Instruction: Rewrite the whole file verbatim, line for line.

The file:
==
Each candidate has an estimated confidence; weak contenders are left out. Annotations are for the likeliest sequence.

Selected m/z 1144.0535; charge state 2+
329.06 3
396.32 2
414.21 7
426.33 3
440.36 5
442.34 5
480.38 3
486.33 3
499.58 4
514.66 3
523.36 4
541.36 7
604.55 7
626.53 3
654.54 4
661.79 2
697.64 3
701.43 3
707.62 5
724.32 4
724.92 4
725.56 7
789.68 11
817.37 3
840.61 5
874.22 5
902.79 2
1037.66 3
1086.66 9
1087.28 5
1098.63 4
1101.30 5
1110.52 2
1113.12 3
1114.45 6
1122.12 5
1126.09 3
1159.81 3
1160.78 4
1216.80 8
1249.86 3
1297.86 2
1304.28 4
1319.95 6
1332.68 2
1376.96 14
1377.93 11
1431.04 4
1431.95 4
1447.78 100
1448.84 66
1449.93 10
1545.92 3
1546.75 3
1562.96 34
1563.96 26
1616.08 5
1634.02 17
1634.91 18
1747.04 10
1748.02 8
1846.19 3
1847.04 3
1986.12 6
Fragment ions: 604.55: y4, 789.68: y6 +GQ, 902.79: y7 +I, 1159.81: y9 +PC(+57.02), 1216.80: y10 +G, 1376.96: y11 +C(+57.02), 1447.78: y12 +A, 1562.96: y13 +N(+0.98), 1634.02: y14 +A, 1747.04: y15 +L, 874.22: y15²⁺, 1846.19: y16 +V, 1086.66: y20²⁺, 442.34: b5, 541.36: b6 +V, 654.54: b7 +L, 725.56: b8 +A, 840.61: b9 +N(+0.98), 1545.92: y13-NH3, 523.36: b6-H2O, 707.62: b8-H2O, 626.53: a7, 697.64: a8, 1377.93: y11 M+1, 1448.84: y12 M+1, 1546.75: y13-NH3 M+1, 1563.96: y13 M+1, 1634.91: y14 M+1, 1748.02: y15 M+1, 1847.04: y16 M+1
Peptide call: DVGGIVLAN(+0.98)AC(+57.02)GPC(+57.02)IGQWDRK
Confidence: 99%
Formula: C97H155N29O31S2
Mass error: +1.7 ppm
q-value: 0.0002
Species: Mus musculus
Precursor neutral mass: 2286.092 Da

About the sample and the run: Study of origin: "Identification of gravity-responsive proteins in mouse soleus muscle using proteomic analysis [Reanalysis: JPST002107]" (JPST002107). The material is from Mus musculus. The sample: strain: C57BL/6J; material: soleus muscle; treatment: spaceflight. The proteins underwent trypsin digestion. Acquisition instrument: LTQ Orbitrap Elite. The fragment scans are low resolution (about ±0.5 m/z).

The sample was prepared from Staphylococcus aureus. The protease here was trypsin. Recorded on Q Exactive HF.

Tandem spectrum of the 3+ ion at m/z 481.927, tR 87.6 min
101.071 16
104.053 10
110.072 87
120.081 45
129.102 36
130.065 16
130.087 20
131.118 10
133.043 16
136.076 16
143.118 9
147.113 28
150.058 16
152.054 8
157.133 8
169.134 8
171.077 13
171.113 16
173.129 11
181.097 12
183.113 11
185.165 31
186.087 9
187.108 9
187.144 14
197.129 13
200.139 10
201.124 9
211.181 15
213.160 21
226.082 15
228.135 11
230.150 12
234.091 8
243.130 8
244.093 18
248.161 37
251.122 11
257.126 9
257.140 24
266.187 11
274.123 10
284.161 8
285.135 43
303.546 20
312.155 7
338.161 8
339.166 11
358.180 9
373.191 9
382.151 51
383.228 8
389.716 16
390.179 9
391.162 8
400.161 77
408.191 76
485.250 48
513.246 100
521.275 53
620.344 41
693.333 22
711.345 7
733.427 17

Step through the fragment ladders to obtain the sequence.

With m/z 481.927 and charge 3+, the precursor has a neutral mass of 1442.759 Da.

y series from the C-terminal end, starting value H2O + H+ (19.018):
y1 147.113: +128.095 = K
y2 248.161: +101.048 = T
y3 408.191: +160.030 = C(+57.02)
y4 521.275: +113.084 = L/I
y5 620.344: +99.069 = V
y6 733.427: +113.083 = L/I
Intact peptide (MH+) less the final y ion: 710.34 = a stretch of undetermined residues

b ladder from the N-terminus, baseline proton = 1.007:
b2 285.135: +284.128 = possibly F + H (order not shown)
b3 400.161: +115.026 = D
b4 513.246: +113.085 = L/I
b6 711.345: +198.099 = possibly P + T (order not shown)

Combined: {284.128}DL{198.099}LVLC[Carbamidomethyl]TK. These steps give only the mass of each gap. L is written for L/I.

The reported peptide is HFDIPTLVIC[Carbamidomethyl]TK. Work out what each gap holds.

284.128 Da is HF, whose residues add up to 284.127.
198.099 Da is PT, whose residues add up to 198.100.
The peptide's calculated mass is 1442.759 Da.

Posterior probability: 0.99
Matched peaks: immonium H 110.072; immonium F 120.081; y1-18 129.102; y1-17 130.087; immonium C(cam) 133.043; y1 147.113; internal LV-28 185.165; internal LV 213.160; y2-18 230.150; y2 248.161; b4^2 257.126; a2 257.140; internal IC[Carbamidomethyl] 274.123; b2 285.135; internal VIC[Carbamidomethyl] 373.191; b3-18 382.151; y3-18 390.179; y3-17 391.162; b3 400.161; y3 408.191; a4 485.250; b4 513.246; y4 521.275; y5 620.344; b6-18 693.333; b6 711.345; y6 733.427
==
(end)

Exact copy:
Each candidate has an estimated confidence; weak contenders are left out. Annotations are for the likeliest sequence.

Selected m/z 1144.0535; charge state 2+
329.06 3
396.32 2
414.21 7
426.33 3
440.36 5
442.34 5
480.38 3
486.33 3
499.58 4
514.66 3
523.36 4
541.36 7
604.55 7
626.53 3
654.54 4
661.79 2
697.64 3
701.43 3
707.62 5
724.32 4
724.92 4
725.56 7
789.68 11
817.37 3
840.61 5
874.22 5
902.79 2
1037.66 3
1086.66 9
1087.28 5
1098.63 4
1101.30 5
1110.52 2
1113.12 3
1114.45 6
1122.12 5
1126.09 3
1159.81 3
1160.78 4
1216.80 8
1249.86 3
1297.86 2
1304.28 4
1319.95 6
1332.68 2
1376.96 14
1377.93 11
1431.04 4
1431.95 4
1447.78 100
1448.84 66
1449.93 10
1545.92 3
1546.75 3
1562.96 34
1563.96 26
1616.08 5
1634.02 17
1634.91 18
1747.04 10
1748.02 8
1846.19 3
1847.04 3
1986.12 6
Fragment ions: 604.55: y4, 789.68: y6 +GQ, 902.79: y7 +I, 1159.81: y9 +PC(+57.02), 1216.80: y10 +G, 1376.96: y11 +C(+57.02), 1447.78: y12 +A, 1562.96: y13 +N(+0.98), 1634.02: y14 +A, 1747.04: y15 +L, 874.22: y15²⁺, 1846.19: y16 +V, 1086.66: y20²⁺, 442.34: b5, 541.36: b6 +V, 654.54: b7 +L, 725.56: b8 +A, 840.61: b9 +N(+0.98), 1545.92: y13-NH3, 523.36: b6-H2O, 707.62: b8-H2O, 626.53: a7, 697.64: a8, 1377.93: y11 M+1, 1448.84: y12 M+1, 1546.75: y13-NH3 M+1, 1563.96: y13 M+1, 1634.91: y14 M+1, 1748.02: y15 M+1, 1847.04: y16 M+1
Peptide call: DVGGIVLAN(+0.98)AC(+57.02)GPC(+57.02)IGQWDRK
Confidence: 99%
Formula: C97H155N29O31S2
Mass error: +1.7 ppm
q-value: 0.0002
Species: Mus musculus
Precursor neutral mass: 2286.092 Da

About the sample and the run: Study of origin: "Identification of gravity-responsive proteins in mouse soleus muscle using proteomic analysis [Reanalysis: JPST002107]" (JPST002107). The material is from Mus musculus. The sample: strain: C57BL/6J; material: soleus muscle; treatment: spaceflight. The proteins underwent trypsin digestion. Acquisition instrument: LTQ Orbitrap Elite. The fragment scans are low resolution (about ±0.5 m/z).

The sample was prepared from Staphylococcus aureus. The protease here was trypsin. Recorded on Q Exactive HF.

Tandem spectrum of the 3+ ion at m/z 481.927, tR 87.6 min
101.071 16
104.053 10
110.072 87
120.081 45
129.102 36
130.065 16
130.087 20
131.118 10
133.043 16
136.076 16
143.118 9
147.113 28
150.058 16
152.054 8
157.133 8
169.134 8
171.077 13
171.113 16
173.129 11
181.097 12
183.113 11
185.165 31
186.087 9
187.108 9
187.144 14
197.129 13
200.139 10
201.124 9
211.181 15
213.160 21
226.082 15
228.135 11
230.150 12
234.091 8
243.130 8
244.093 18
248.161 37
251.122 11
257.126 9
257.140 24
266.187 11
274.123 10
284.161 8
285.135 43
303.546 20
312.155 7
338.161 8
339.166 11
358.180 9
373.191 9
382.151 51
383.228 8
389.716 16
390.179 9
391.162 8
400.161 77
408.191 76
485.250 48
513.246 100
521.275 53
620.344 41
693.333 22
711.345 7
733.427 17

Step through the fragment ladders to obtain the sequence.

With m/z 481.927 and charge 3+, the precursor has a neutral mass of 1442.759 Da.

y series from the C-terminal end, starting value H2O + H+ (19.018):
y1 147.113: +128.095 = K
y2 248.161: +101.048 = T
y3 408.191: +160.030 = C(+57.02)
y4 521.275: +113.084 = L/I
y5 620.344: +99.069 = V
y6 733.427: +113.083 = L/I
Intact peptide (MH+) less the final y ion: 710.34 = a stretch of undetermined residues

b ladder from the N-terminus, baseline proton = 1.007:
b2 285.135: +284.128 = possibly F + H (order not shown)
b3 400.161: +115.026 = D
b4 513.246: +113.085 = L/I
b6 711.345: +198.099 = possibly P + T (order not shown)

Combined: {284.128}DL{198.099}LVLC[Carbamidomethyl]TK. These steps give only the mass of each gap. L is written for L/I.

The reported peptide is HFDIPTLVIC[Carbamidomethyl]TK. Work out what each gap holds.

284.128 Da is HF, whose residues add up to 284.127.
198.099 Da is PT, whose residues add up to 198.100.
The peptide's calculated mass is 1442.759 Da.

Posterior probability: 0.99
Matched peaks: immonium H 110.072; immonium F 120.081; y1-18 129.102; y1-17 130.087; immonium C(cam) 133.043; y1 147.113; internal LV-28 185.165; internal LV 213.160; y2-18 230.150; y2 248.161; b4^2 257.126; a2 257.140; internal IC[Carbamidomethyl] 274.123; b2 285.135; internal VIC[Carbamidomethyl] 373.191; b3-18 382.151; y3-18 390.179; y3-17 391.162; b3 400.161; y3 408.191; a4 485.250; b4 513.246; y4 521.275; y5 620.344; b6-18 693.333; b6 711.345; y6 733.427